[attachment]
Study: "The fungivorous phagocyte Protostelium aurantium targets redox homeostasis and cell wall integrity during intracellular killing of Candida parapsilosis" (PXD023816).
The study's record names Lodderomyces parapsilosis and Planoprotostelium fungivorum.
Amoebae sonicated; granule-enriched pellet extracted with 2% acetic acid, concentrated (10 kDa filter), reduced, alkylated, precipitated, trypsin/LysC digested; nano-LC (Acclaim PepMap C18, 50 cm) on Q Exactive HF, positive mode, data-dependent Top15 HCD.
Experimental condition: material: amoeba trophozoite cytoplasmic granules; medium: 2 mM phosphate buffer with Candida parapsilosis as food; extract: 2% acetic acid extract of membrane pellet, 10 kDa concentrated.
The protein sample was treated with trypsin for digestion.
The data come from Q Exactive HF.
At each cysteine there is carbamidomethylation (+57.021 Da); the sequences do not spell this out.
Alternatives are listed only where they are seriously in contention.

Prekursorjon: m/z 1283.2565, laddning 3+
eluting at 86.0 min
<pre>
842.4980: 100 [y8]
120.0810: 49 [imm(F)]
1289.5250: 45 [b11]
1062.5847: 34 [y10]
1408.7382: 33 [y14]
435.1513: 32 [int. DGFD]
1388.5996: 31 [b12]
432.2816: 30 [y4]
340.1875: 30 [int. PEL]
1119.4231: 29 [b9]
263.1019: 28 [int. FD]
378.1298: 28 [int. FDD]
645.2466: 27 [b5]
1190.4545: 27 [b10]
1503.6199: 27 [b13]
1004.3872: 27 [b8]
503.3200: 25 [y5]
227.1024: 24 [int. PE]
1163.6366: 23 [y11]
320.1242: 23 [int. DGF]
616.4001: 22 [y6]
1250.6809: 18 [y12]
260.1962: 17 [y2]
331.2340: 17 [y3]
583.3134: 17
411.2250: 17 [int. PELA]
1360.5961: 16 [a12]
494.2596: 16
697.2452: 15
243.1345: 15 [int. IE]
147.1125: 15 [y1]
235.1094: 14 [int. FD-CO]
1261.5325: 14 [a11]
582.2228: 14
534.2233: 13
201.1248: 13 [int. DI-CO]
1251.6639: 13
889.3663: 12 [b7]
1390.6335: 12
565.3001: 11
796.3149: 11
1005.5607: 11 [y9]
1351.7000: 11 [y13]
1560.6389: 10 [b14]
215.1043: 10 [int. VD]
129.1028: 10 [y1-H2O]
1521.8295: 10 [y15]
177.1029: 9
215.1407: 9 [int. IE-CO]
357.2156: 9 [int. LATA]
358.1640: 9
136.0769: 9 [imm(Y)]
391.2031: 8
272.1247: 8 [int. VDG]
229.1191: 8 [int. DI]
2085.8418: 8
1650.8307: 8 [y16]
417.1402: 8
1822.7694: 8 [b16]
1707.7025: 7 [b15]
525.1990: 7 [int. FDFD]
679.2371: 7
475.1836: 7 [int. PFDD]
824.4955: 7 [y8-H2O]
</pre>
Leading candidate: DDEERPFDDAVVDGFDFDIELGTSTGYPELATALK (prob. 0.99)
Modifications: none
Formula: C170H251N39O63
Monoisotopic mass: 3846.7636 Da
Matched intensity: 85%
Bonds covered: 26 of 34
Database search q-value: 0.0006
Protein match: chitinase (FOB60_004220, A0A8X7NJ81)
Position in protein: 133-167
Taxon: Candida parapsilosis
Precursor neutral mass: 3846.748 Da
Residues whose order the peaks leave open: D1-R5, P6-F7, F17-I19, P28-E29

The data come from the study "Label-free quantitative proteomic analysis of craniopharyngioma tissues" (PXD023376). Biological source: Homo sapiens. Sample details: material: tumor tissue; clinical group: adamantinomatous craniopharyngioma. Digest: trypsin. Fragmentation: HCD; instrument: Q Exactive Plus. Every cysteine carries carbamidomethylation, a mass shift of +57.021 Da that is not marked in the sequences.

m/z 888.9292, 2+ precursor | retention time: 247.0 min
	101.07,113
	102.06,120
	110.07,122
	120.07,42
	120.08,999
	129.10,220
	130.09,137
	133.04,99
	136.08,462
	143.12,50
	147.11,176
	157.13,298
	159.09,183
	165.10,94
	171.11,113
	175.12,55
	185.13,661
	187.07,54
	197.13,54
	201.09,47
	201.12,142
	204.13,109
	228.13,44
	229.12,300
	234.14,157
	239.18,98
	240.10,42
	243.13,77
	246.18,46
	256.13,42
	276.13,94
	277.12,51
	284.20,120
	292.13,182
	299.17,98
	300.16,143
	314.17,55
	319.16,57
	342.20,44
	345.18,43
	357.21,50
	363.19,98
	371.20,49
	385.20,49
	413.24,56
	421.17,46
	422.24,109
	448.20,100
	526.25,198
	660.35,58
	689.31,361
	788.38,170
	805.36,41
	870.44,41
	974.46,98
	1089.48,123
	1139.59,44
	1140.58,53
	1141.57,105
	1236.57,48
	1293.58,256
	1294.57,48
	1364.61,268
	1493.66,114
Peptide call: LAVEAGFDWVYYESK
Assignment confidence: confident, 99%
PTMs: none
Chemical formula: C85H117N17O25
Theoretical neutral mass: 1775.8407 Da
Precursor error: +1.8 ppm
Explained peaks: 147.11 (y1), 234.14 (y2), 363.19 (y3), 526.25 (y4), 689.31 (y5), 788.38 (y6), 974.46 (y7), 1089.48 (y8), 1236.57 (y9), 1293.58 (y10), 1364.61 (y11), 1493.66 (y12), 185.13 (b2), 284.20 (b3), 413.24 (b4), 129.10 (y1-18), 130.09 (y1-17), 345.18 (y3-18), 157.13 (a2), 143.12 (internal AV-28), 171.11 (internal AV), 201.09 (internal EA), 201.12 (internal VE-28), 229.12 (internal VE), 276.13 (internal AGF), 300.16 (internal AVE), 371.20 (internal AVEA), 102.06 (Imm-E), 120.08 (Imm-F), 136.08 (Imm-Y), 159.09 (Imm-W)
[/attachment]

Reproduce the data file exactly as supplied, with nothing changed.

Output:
Study: "The fungivorous phagocyte Protostelium aurantium targets redox homeostasis and cell wall integrity during intracellular killing of Candida parapsilosis" (PXD023816).
The study's record names Lodderomyces parapsilosis and Planoprotostelium fungivorum.
Amoebae sonicated; granule-enriched pellet extracted with 2% acetic acid, concentrated (10 kDa filter), reduced, alkylated, precipitated, trypsin/LysC digested; nano-LC (Acclaim PepMap C18, 50 cm) on Q Exactive HF, positive mode, data-dependent Top15 HCD.
Experimental condition: material: amoeba trophozoite cytoplasmic granules; medium: 2 mM phosphate buffer with Candida parapsilosis as food; extract: 2% acetic acid extract of membrane pellet, 10 kDa concentrated.
The protein sample was treated with trypsin for digestion.
The data come from Q Exactive HF.
At each cysteine there is carbamidomethylation (+57.021 Da); the sequences do not spell this out.
Alternatives are listed only where they are seriously in contention.

Prekursorjon: m/z 1283.2565, laddning 3+
eluting at 86.0 min
<pre>
842.4980: 100 [y8]
120.0810: 49 [imm(F)]
1289.5250: 45 [b11]
1062.5847: 34 [y10]
1408.7382: 33 [y14]
435.1513: 32 [int. DGFD]
1388.5996: 31 [b12]
432.2816: 30 [y4]
340.1875: 30 [int. PEL]
1119.4231: 29 [b9]
263.1019: 28 [int. FD]
378.1298: 28 [int. FDD]
645.2466: 27 [b5]
1190.4545: 27 [b10]
1503.6199: 27 [b13]
1004.3872: 27 [b8]
503.3200: 25 [y5]
227.1024: 24 [int. PE]
1163.6366: 23 [y11]
320.1242: 23 [int. DGF]
616.4001: 22 [y6]
1250.6809: 18 [y12]
260.1962: 17 [y2]
331.2340: 17 [y3]
583.3134: 17
411.2250: 17 [int. PELA]
1360.5961: 16 [a12]
494.2596: 16
697.2452: 15
243.1345: 15 [int. IE]
147.1125: 15 [y1]
235.1094: 14 [int. FD-CO]
1261.5325: 14 [a11]
582.2228: 14
534.2233: 13
201.1248: 13 [int. DI-CO]
1251.6639: 13
889.3663: 12 [b7]
1390.6335: 12
565.3001: 11
796.3149: 11
1005.5607: 11 [y9]
1351.7000: 11 [y13]
1560.6389: 10 [b14]
215.1043: 10 [int. VD]
129.1028: 10 [y1-H2O]
1521.8295: 10 [y15]
177.1029: 9
215.1407: 9 [int. IE-CO]
357.2156: 9 [int. LATA]
358.1640: 9
136.0769: 9 [imm(Y)]
391.2031: 8
272.1247: 8 [int. VDG]
229.1191: 8 [int. DI]
2085.8418: 8
1650.8307: 8 [y16]
417.1402: 8
1822.7694: 8 [b16]
1707.7025: 7 [b15]
525.1990: 7 [int. FDFD]
679.2371: 7
475.1836: 7 [int. PFDD]
824.4955: 7 [y8-H2O]
</pre>
Leading candidate: DDEERPFDDAVVDGFDFDIELGTSTGYPELATALK (prob. 0.99)
Modifications: none
Formula: C170H251N39O63
Monoisotopic mass: 3846.7636 Da
Matched intensity: 85%
Bonds covered: 26 of 34
Database search q-value: 0.0006
Protein match: chitinase (FOB60_004220, A0A8X7NJ81)
Position in protein: 133-167
Taxon: Candida parapsilosis
Precursor neutral mass: 3846.748 Da
Residues whose order the peaks leave open: D1-R5, P6-F7, F17-I19, P28-E29

The data come from the study "Label-free quantitative proteomic analysis of craniopharyngioma tissues" (PXD023376). Biological source: Homo sapiens. Sample details: material: tumor tissue; clinical group: adamantinomatous craniopharyngioma. Digest: trypsin. Fragmentation: HCD; instrument: Q Exactive Plus. Every cysteine carries carbamidomethylation, a mass shift of +57.021 Da that is not marked in the sequences.

m/z 888.9292, 2+ precursor | retention time: 247.0 min
	101.07,113
	102.06,120
	110.07,122
	120.07,42
	120.08,999
	129.10,220
	130.09,137
	133.04,99
	136.08,462
	143.12,50
	147.11,176
	157.13,298
	159.09,183
	165.10,94
	171.11,113
	175.12,55
	185.13,661
	187.07,54
	197.13,54
	201.09,47
	201.12,142
	204.13,109
	228.13,44
	229.12,300
	234.14,157
	239.18,98
	240.10,42
	243.13,77
	246.18,46
	256.13,42
	276.13,94
	277.12,51
	284.20,120
	292.13,182
	299.17,98
	300.16,143
	314.17,55
	319.16,57
	342.20,44
	345.18,43
	357.21,50
	363.19,98
	371.20,49
	385.20,49
	413.24,56
	421.17,46
	422.24,109
	448.20,100
	526.25,198
	660.35,58
	689.31,361
	788.38,170
	805.36,41
	870.44,41
	974.46,98
	1089.48,123
	1139.59,44
	1140.58,53
	1141.57,105
	1236.57,48
	1293.58,256
	1294.57,48
	1364.61,268
	1493.66,114
Peptide call: LAVEAGFDWVYYESK
Assignment confidence: confident, 99%
PTMs: none
Chemical formula: C85H117N17O25
Theoretical neutral mass: 1775.8407 Da
Precursor error: +1.8 ppm
Explained peaks: 147.11 (y1), 234.14 (y2), 363.19 (y3), 526.25 (y4), 689.31 (y5), 788.38 (y6), 974.46 (y7), 1089.48 (y8), 1236.57 (y9), 1293.58 (y10), 1364.61 (y11), 1493.66 (y12), 185.13 (b2), 284.20 (b3), 413.24 (b4), 129.10 (y1-18), 130.09 (y1-17), 345.18 (y3-18), 157.13 (a2), 143.12 (internal AV-28), 171.11 (internal AV), 201.09 (internal EA), 201.12 (internal VE-28), 229.12 (internal VE), 276.13 (internal AGF), 300.16 (internal AVE), 371.20 (internal AVEA), 102.06 (Imm-E), 120.08 (Imm-F), 136.08 (Imm-Y), 159.09 (Imm-W)